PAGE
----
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Amadan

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Battle Royale - Koushun Takami, Yuji Oniki I first encountered Battle Royale by watching the movie (which I still own). At the time, it just seemed like an over-the-top violent Japanese action flick with a rather absurd premise: a class of high school students ("junior high school" in Japan) is taken to an island and told by sinister government officials that they have to fight each other to the death.

Years later, along came The Hunger Games, with a premise so similar that of course everyone compares the two books. Well, being a fan of The Hunger Games, I will say that the basic premise is indeed very similar, but both the tone and the "messages" are dramatically different.

First of all, Collins was trying to tell a story using violence, and she was writing for a YA audience. Battle Royale is a story about violence. It's not as sanitized, there isn't much effort to make sense of anything. The whole point of pitting a bunch of teenagers against each other is that it's senseless. There is a dystopian backstory in which the fictional "Republic of Greater East Asia" enacts this yearly "Program" as a means of conducting military "research," but it's really just a bureaucratic nightmare perpetuated through inertia and mindless conformity. But don't read too deeply to try to find any meaningfulness in the author's intent. If the idea of a bunch of kids slaughtering each other squicks you out, you won't enjoy this book. That said, it's not just a bloodbath and it's not presented as "fun" -- each death is described individually and Takami sketches out the personalities of each of the 42 students (some in more detail than others) before they die.

So, Battle Royale is not devoid of philosophy or moralizing, but mostly this takes a back seat to violent action. Chapters skip around from one set of characters to another, though mostly they focus on the main character, Shuya Nanahara and his (now deceased) best friend's secret crush, Noriko Nakagawa. Shuya tries to keep Noriko alive, and the two of them do their best to stay alive while not really wanting to play the government's "game." Of course they don't have much choice when some of their classmates throw themselves into the game with abandon. There are characters who refuse to kill, characters who try to kill only in self defense, characters who make alliances or stick with their friends, and characters who go completely insane with fear and paranoia. Naturally, you have to have a couple of sociopaths who are just really good at killing, and they whittle down most of the others.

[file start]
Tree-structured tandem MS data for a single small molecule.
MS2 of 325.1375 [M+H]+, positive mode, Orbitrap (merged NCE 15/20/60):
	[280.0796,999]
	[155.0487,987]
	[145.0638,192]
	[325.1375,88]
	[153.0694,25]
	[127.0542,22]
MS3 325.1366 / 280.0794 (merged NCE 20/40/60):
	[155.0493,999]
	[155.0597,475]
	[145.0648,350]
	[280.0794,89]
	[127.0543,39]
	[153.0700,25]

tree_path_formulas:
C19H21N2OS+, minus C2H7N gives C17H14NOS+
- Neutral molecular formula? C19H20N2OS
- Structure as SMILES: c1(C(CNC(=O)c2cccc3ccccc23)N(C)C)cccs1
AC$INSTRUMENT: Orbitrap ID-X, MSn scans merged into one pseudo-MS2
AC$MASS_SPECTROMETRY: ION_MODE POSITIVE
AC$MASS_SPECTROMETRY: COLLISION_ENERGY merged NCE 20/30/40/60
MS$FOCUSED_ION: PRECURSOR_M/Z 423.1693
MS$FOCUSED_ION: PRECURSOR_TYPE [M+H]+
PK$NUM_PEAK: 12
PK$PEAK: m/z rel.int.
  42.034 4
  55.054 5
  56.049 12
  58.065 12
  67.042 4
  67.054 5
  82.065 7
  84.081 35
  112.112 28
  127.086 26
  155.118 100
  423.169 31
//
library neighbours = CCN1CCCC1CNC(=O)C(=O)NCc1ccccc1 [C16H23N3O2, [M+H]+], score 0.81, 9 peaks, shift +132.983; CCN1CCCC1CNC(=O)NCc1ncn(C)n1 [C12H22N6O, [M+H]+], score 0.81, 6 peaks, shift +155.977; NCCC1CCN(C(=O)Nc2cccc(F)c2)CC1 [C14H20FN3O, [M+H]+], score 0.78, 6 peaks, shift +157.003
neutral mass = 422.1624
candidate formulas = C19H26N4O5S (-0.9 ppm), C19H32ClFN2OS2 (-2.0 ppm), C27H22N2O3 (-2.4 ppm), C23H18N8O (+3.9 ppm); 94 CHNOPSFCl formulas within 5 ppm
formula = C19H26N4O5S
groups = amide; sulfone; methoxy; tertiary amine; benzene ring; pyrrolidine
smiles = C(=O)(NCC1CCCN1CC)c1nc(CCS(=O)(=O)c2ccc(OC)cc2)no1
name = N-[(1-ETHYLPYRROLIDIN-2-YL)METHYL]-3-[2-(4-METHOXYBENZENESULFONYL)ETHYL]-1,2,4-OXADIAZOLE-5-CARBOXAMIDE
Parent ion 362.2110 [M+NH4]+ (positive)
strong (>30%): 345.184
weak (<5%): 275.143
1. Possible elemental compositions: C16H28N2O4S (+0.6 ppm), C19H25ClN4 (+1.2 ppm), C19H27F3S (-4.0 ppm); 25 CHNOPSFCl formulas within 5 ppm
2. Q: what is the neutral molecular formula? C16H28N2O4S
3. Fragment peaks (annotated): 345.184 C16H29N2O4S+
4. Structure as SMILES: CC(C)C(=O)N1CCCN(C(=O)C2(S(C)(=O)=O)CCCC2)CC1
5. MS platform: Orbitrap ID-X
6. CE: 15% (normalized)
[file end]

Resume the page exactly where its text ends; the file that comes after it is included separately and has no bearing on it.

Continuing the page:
It's quite a brutal book, but the action (who's going to die next?) makes it a tense page-turner, and there is something incredibly compelling about watching all of these kids who were ordinary junior high school students just twenty-four hours ago being turned into killers or victims. Especially knowing that even if the main characters' rather vague plan to escape actually comes to fruition, you're still going to see almost everyone die before the end.

It's unlike anything I've read in English. (Of course I did read this in English, but it's a translation of the Japanese novel.) It's hard to imagine this being published as an American YA novel, but then, Battle Royale almost wasn't published in Japan either.

Although the writing (allowing for gaps in translation) was not exactly the best, this was a thick book that kept me reading and reading and wanting to know what happens next, as well as how it would ultimately end. The worldbuilding and the plotting was rather shoddy by my normal standards for sci-fi, but Battle Royale still engaged me like few books have. Do I recommend this as a classic dystopian novel? Not really -- it doesn't have as much to say as 1984 or Lord of the Flies. But it's definitely a unique experience, and in particular, if you are a Hunger Games fan, then you will probably find comparisons between HG and BR fascinating and you should really be aware of this book.

So, I give Battle Royale 4 stars, not so much on its merits as a work of fiction, but because I enjoyed it probably more than I ought to, and because it really is something unique, especially to American readers.

(By the way, I am labeling this "Young Adult" because I'd guess it's mostly YA readers in the U.S. who will read it, but I don't think that category applied to the Japanese publication and its tone really isn't like most American YA novels. I mean, there are casual descriptions of brains and skulls going splat, a female character recounting how she was filmed being gang-raped at age 9, etc. Yeah, not that I'm saying it's "inappropriate" for teenagers, because I don't believe there's any such thing as categorical age-inappropriateness, but don't read this and expect a Japanese Hunger Games. It's a much bloodier and more merciless read.)